Karen Pitts, a U.S.-based supporter and volunteer with MHDS in the U.S., says that in her experience, when Maasai communities see the benefits of education and what Maasai women can do when educated, they slowly change their social norms.

With that in mind, MHDS has been implementing classes taught by girl students.

According to Pitts, to prevent MHDS’ recent progress in educating girls from sliding backward, they are paying the secondary school girls wages to teach other students and even non-students about COVID-19 precautions. She says they “hope that the girls taking home money will raise their esteem in their parents eyes, and prevent early marriage and early pregnancy.”

Furthermore, Pitts believes that “If time allows, these girls will teach other students on regular school subjects so they won’t fall so far behind.”

Ten secondary school girls are now back home, as are 76 primary girl students.

Three of those secondary-aged girls, with assistance from a local male university student, have organized the classes.  They teach a variety of topics, from English to math to dealing with COVID-19.

They are teaching other secondary students and also primary students, trying to help them learn English so they can actually get into secondary school. This is greatly needed, as English is their third language and there is a lack of schoolbooks to help learn English.

They are even teaching non-students about COVID-19. These young people will remain in the village after the students return to school. And they will be better prepared for the next wave of coronavirus.


Nang'utut, a high school senior, is teaching four other high school girls about COVID-19

Nang’utut, a high school senior, is teaching four other high school girls about COVID-19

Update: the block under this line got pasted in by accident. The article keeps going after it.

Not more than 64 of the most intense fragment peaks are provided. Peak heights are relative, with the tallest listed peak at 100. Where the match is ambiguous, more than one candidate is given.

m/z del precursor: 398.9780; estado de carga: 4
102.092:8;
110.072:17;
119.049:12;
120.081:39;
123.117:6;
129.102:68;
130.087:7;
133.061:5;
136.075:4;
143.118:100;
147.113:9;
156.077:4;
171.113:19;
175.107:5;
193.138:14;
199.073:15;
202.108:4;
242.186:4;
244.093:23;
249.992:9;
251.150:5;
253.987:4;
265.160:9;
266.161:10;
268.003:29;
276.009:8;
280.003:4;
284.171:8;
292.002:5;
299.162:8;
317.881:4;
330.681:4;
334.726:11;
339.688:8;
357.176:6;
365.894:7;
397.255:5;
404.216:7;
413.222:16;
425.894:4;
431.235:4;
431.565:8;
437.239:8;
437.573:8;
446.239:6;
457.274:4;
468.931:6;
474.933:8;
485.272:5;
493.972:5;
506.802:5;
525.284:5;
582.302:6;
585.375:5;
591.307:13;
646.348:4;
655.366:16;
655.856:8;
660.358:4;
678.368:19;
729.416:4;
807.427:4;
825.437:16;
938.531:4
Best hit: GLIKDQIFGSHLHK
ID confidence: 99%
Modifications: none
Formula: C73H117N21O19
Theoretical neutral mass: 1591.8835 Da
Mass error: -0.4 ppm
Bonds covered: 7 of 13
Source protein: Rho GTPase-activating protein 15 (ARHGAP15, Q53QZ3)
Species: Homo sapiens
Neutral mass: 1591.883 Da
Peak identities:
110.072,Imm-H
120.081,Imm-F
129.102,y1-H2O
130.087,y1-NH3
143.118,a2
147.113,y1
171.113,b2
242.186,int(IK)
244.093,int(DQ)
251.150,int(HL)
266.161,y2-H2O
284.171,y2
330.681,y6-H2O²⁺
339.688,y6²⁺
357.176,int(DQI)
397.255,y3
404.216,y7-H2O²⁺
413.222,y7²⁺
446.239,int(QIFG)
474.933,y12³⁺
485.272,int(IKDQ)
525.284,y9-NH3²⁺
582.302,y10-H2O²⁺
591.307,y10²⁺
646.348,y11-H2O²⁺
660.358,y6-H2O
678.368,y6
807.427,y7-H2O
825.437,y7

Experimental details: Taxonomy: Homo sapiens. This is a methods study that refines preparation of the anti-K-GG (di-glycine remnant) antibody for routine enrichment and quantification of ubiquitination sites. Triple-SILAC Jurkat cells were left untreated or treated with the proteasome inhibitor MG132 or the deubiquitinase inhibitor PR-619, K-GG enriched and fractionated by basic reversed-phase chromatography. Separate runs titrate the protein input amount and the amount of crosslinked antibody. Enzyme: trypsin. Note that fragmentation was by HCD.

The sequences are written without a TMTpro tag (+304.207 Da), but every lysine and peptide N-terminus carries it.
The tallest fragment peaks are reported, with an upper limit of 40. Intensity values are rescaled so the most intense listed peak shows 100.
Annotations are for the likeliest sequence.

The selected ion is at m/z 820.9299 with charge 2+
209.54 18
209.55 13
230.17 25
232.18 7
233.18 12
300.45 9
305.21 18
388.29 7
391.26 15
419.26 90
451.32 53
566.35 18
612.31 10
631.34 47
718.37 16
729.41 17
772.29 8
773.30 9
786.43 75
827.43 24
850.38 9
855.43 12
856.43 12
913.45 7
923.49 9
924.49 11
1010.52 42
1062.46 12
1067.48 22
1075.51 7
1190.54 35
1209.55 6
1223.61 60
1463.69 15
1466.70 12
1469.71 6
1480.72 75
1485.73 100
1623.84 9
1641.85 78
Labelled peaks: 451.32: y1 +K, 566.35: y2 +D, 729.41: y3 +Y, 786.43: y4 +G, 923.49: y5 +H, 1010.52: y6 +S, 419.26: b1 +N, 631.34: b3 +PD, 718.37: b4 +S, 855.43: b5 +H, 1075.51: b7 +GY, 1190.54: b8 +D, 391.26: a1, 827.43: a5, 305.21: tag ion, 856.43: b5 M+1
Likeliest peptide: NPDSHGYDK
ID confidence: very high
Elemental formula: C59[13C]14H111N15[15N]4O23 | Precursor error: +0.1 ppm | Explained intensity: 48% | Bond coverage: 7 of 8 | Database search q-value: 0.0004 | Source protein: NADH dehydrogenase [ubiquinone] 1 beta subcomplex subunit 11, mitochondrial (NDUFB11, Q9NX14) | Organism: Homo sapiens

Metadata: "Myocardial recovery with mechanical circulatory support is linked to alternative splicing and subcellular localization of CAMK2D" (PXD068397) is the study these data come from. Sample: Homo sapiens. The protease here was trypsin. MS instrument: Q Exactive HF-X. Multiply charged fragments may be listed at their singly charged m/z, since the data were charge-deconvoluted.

The classes have to be kept very small due to social distancing rules.  This project has only recently gotten up and running, and now the government is talking about opening schools up in a couple of weeks.  Given the need for greater understanding of COVID-19, most of the educational outreach will now focus on that.  If possible, MHDS is encouraging the youth to make skits or songs patterned after PSA videos that have emerged to educate people about COVID-19. These skits can be performed at local markets.

Improving on the Return to ‘Normal’

Even without COVID-19, MHDS is working under difficult conditions to help out the Maasai community in Emburbul.  The lockdown has eliminated jobs and consequently increased poverty, cell reception is often poor, hindering connection with the outside world, and food insecurity is rising, due to increasingly severe climate impacts.

This is why it is so important to focus on empowering girls via access to education. Education experts emphasizethat governments across the world prioritize initiatives to protect girls from gender-based violence, early marriage and pregnancy to enable their return to school.  The need in Tanzania and Emburbul is great, and COVID is exacerbating existing problems.


Suzanne York is Director of Transition Earth.  MHDS-US is a project of Transition Earth.